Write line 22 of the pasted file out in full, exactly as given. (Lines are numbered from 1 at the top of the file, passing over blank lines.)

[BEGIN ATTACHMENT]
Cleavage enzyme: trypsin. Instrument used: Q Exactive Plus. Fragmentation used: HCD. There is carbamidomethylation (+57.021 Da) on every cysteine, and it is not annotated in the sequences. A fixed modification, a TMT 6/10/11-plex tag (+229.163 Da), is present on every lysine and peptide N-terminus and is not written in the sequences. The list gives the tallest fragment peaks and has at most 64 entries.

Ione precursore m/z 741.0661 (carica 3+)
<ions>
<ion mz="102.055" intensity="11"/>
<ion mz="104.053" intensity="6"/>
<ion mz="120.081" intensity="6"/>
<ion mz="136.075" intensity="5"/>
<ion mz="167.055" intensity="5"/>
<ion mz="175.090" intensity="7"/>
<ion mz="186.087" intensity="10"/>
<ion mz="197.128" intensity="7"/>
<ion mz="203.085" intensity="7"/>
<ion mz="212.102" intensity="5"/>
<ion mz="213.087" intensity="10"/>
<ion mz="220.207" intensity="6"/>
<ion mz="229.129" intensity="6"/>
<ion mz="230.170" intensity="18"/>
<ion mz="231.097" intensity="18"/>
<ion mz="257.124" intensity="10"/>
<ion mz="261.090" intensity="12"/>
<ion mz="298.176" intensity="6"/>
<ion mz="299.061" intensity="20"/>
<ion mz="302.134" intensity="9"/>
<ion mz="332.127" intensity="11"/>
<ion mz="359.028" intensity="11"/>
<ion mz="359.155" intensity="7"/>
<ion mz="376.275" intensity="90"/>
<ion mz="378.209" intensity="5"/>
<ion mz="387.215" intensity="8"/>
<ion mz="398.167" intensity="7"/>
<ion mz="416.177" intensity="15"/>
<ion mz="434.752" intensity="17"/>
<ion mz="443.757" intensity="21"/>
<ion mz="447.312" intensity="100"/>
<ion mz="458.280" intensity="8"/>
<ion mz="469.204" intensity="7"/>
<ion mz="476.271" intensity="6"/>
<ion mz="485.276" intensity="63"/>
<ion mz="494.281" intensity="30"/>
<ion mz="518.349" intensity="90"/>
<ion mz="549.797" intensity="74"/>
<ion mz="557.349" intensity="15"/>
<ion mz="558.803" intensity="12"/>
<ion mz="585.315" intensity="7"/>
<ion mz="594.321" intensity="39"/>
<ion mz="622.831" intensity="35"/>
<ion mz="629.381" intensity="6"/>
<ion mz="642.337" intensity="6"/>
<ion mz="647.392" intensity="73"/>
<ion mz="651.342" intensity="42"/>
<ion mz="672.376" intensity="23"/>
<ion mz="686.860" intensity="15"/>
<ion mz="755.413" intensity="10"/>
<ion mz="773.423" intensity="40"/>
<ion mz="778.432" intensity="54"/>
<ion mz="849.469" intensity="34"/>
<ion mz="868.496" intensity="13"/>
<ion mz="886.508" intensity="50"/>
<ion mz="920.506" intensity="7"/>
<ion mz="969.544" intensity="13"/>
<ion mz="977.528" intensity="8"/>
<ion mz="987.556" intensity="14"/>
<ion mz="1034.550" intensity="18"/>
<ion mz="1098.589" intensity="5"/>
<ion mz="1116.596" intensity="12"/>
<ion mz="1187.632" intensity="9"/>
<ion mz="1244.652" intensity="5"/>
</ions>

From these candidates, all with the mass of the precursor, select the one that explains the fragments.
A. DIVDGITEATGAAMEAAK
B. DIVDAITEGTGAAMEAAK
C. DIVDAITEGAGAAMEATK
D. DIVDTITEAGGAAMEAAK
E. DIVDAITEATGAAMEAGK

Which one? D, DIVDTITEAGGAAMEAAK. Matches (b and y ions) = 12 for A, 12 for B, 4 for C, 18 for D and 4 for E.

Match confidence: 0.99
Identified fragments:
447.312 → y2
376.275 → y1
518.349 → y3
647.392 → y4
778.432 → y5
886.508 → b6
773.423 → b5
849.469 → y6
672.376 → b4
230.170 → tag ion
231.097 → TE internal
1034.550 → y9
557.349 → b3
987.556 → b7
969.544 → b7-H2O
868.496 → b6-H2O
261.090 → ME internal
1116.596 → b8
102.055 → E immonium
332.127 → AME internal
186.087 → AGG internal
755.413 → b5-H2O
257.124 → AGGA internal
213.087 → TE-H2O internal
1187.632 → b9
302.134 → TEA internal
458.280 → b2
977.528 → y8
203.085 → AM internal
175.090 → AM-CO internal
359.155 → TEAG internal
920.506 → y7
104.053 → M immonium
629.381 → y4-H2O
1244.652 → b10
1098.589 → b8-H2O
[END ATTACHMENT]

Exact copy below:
<ion mz="299.061" intensity="20"/>